The weather wasn't great on the exposed summit. Neither of us wanted to hang around with no views and having rain blasted into our face by the wind. We took a quick photo of each other then decided to get off the summit. We descended the same path to find the top of the Scales Fell path which we passed on our way to the summit. We found the top of the Scales Fell path and descended the easy going zig zags. As we made our way back down to the col between Scales Fell and Souther Fell we came out of the clouds and the views opened up again towards Souther Fell and the upper Glenderamackin Valley.

Anthony descending Blencathra via Scales Fell.

Souther Fell from Scales Fell, Lake District.
At the col we turned right and made our way back down the narrow path over the Mousthwaite Comb crags. Anthony slipped at one point whilst making his way over a tricky section. He was amused by my worried reaction. He has no idea how much I feared my own death had I returned home to explain that he had slipped off down a steep crag. We returned to Scales via the path through the bracken and arrived at the car like drowned rats.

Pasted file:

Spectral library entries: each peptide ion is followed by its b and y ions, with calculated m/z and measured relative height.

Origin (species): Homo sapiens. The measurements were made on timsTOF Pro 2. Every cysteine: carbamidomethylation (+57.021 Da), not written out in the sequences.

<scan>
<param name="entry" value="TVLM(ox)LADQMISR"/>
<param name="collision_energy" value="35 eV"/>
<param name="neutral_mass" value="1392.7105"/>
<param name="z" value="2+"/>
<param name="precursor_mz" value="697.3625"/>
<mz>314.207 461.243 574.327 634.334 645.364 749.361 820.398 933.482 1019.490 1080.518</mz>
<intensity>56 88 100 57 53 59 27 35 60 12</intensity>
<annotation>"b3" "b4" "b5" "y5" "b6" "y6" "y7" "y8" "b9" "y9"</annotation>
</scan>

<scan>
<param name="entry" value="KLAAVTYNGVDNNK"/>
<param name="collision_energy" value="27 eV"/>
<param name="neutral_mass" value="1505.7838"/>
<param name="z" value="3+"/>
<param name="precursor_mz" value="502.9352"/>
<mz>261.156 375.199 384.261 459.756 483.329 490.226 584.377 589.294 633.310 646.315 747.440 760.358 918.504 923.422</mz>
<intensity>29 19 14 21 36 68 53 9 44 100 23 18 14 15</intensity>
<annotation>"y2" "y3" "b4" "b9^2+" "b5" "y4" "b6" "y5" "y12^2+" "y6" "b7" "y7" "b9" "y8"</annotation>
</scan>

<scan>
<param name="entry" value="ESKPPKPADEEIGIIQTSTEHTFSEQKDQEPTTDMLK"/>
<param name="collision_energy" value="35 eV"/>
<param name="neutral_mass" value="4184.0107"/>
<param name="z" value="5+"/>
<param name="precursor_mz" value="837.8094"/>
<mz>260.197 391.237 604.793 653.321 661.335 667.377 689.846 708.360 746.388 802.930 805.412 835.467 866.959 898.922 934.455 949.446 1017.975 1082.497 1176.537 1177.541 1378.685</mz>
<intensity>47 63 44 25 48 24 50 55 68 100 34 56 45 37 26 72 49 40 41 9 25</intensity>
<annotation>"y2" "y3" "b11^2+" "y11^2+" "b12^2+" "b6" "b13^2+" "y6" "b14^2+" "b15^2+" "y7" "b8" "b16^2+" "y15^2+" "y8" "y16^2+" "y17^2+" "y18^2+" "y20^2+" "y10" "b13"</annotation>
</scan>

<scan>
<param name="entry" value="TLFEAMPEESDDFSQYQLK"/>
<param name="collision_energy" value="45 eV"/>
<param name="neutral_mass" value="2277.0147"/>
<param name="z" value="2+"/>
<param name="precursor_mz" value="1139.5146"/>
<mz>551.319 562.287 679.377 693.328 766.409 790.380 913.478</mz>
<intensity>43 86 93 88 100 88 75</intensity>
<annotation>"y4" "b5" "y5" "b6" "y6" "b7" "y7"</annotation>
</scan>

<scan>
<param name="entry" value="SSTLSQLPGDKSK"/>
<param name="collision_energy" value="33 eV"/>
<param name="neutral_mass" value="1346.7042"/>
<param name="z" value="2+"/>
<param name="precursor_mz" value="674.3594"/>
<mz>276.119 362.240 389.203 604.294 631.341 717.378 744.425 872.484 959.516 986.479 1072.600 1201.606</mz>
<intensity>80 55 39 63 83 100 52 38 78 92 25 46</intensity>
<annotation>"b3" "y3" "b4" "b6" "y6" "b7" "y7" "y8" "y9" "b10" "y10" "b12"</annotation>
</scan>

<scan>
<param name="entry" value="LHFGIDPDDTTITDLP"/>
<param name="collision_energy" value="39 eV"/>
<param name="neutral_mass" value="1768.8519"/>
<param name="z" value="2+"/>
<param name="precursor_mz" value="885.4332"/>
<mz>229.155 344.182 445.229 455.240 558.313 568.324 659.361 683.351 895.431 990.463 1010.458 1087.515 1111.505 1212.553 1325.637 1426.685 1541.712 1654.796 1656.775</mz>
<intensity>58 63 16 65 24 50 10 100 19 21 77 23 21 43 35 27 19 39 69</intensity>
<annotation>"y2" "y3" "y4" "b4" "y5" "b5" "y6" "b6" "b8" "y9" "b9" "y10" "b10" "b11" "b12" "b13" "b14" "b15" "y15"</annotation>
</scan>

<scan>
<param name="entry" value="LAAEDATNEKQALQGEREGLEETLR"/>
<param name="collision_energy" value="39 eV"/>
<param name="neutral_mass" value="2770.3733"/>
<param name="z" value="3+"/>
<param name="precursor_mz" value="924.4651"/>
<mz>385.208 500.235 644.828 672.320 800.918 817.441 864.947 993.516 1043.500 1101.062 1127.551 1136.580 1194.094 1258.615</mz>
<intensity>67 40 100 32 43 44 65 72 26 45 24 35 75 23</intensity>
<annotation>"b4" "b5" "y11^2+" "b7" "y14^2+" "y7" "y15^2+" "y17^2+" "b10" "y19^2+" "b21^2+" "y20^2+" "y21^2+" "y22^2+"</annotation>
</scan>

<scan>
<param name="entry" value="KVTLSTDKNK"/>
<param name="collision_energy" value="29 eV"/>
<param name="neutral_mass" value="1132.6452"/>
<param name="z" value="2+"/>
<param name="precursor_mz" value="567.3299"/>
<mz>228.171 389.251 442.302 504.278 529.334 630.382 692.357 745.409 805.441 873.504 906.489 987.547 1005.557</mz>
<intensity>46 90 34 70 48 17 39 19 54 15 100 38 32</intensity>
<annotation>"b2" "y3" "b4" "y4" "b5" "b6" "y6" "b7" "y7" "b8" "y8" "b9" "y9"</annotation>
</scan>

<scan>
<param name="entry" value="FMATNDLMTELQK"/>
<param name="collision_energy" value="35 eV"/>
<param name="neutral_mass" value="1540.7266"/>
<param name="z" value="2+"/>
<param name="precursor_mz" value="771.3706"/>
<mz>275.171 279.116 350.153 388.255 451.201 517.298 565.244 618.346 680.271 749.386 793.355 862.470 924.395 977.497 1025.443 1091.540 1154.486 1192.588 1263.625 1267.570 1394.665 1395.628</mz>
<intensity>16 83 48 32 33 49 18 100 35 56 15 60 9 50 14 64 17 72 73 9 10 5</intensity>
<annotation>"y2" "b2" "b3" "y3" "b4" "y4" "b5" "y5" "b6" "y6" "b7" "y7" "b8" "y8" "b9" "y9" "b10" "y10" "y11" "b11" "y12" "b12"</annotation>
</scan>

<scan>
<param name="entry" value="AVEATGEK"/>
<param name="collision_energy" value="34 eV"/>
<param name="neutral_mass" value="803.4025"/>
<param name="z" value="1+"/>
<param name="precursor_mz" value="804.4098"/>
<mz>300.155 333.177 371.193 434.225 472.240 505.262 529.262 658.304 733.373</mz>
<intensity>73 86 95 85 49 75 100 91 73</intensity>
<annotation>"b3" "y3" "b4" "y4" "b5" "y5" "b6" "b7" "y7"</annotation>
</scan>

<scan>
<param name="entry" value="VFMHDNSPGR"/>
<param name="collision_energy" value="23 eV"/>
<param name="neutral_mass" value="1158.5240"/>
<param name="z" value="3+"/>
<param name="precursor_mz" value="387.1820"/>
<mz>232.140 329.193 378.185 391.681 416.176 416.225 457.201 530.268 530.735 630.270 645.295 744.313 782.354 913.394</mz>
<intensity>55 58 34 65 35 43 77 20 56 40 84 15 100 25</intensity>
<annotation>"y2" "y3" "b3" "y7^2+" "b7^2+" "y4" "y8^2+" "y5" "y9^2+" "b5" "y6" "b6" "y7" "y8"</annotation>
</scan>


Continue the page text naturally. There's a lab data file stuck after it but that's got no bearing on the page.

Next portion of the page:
Anthony above Mousthwaite Comb, Lake District.
We managed to get all the way to the summit and back to the car in an impressive two hours and fifty minutes. We didn't see a single other person in that time as it was Monday morning and no one else was daft enough to walk up a mountain in that weather. I will definitely invite Anthony again as he is certainly fit enough and he enjoyed it despite the awful weather which would have put most people off hill walking for life. We visited Keswick on the way home to get fudge for those back home and enjoyed a well deserved breakfast bap and pot of tea from the Wild Strawberry Coffee Shop. There was an incident in the public toilets at Keswick which involved me trying to dry every part of my body the twisted hand dryer nozzle could reach, but the less said about that the better.

Anthony looking towards Clough Head, Lake District.